Graph. Decibels written along the side axis, low F sounds to high F Sounds written om the botton axis. Line labeled perfect hearing along the top. Line labeled typical hearing loss along the middle. Diagonal line labeled my hearing loss.

This beautifully drawn graph (it took me ages) shows the difficulty in treating my hearing. For people with hearing loss that is the same across all frequencies (labled typical hearing loss, although I don’t know how typical it is) hearing can be improved by amplifying all sounds. This can be done with a hearing aid.

Because my hearing loss isn’t the same across the board it required an aid that would boost some frequencies more than others.

I eventually had my first hearing aid at the grand old age of 32. It wasn’t a success. I found that even though the range of things I could hear was greater, there was still a lack of clarity in sounds. I found it impossible to ignore background noises (that I previously hadn’t heard). Also I found it really weird when someone spoke to me from a distance, for example across a table. I would see their mouth move, but their voice didnt seem to be coming from them.

In short hearing aids didn’t work for me. I think if I had been much younger it may have been different. However after 32 years in my quiet world I found ‘normal’ sounds far too intrusive. I’m told if I had given it months rather than weeks my brian would slowly have adjusted, but I decided I actually preferred my quiet world. And that is an acceptable choice.

So whats life like being a  bit deaf?

For the most part perfectly normal. It’s not something that I think of on a daily basis. I do make some adjustments to account for my hearing. I have subtitles on when I’m watching telly. Mr A is use to them now, but other people who visit find then really distracting.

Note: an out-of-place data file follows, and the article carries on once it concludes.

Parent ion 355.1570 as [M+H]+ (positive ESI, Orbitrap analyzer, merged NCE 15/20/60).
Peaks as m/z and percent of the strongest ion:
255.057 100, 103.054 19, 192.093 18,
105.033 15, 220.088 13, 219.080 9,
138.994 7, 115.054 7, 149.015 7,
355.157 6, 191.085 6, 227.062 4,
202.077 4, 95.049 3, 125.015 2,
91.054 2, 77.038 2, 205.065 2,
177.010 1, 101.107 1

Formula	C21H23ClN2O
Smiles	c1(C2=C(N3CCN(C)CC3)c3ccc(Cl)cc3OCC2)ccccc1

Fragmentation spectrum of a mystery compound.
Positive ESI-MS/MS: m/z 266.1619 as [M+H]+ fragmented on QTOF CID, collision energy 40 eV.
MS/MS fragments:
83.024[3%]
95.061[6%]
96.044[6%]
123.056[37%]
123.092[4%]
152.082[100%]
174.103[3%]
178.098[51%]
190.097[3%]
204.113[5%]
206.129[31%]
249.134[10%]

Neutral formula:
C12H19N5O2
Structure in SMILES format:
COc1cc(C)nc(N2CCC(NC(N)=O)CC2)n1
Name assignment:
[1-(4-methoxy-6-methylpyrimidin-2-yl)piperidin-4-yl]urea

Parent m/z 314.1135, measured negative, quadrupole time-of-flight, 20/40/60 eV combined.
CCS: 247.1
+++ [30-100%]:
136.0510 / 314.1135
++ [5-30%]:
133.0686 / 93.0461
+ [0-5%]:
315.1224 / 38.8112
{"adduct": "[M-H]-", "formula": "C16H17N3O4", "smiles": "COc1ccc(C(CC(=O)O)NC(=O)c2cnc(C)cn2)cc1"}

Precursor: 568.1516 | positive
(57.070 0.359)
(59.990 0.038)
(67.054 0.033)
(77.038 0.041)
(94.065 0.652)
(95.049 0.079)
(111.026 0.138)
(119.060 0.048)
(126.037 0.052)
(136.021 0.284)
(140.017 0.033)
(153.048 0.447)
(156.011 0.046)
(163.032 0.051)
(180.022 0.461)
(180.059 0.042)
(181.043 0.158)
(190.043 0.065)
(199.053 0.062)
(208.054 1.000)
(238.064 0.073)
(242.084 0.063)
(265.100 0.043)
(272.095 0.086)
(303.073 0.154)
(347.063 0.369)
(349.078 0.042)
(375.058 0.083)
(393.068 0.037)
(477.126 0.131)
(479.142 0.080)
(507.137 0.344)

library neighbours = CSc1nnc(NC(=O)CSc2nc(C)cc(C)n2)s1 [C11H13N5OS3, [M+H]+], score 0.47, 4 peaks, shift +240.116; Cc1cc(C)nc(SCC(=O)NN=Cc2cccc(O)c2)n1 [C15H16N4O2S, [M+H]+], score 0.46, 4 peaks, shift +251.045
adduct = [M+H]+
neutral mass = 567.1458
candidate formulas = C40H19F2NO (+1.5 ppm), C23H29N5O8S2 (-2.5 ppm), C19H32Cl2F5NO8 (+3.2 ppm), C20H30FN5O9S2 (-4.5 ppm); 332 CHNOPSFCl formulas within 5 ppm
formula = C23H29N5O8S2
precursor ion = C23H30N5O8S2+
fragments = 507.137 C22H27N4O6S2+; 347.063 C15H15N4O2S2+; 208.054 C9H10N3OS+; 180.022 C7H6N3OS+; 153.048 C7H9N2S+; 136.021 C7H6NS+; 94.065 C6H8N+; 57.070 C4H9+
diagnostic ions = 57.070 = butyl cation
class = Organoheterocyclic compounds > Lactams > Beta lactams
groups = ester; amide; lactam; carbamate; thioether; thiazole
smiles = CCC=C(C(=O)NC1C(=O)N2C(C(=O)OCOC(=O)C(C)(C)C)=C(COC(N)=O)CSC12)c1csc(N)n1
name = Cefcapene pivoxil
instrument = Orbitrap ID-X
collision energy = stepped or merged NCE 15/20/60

I avoid crowded places when I go out with Mr A or friends as I can’t follow conversations unless it’s quiet. This can make me come across as stand offish or possibly just plain rude in group settings. I can’t join in conversations because of my hearing, so will often just stick my nose in my phone instead.

When I’m talking to people I lip read along side listening to them. When this post came up on my Facebook feed this morning I read it like a nodding dog.

Four posters made for deaf awareness week. One says I cant hear you if you cover your mouth, with a hand over half the writing. The second says i can't hear you if you dont face me. The writing is back to front. The third says I cant hear you if you mumble, the words are missing parts of the letters. The last one says speak one at time. These words are printed several times over each other.

The post was created by Action Deafness, a Leicester based charity that provide buisiness solution services to deaf and partially deaf people around the UK.

The focus of the posters is how to talk to people who have hearing problems. The things they mention are all things that make it harder for me to hear people talking.

How can people help those with hearing problems?

It’s really not difficult to talk to people who are a bit deaf. Speak clearly, don’t cover your mouth, look at the person when your talking and in a group conversation let people speak one at a time. Really these are all practices people could adopt in all their conversations as they form the basis of respectful communication.

Have you got a hearing problem, or know anyone that does? Are you doing anything to help promote deaf awareness week?

Scientific Fact ~ Bloggers feed on blog comments. Please help keep this blogger well fed♡

Thank you, Mrs A Xx


  1. Lisa Pomerantz

    May 31, 2018 at 8:30 pm

    My sister had a cold, and then the three little bones in her ear fused together and she was totally deaf in one ear. She mad the most of it, parked herself in the proper chair socially and turned the deaf ear up to sleep. Now she has a tiny, teeny minuscule hearing aid and she is so happy! I am happy for her too! Thanks for this education and sharing! #LGRTStumble xo

  2. nightwisprav3n

    May 31, 2018 at 2:27 pm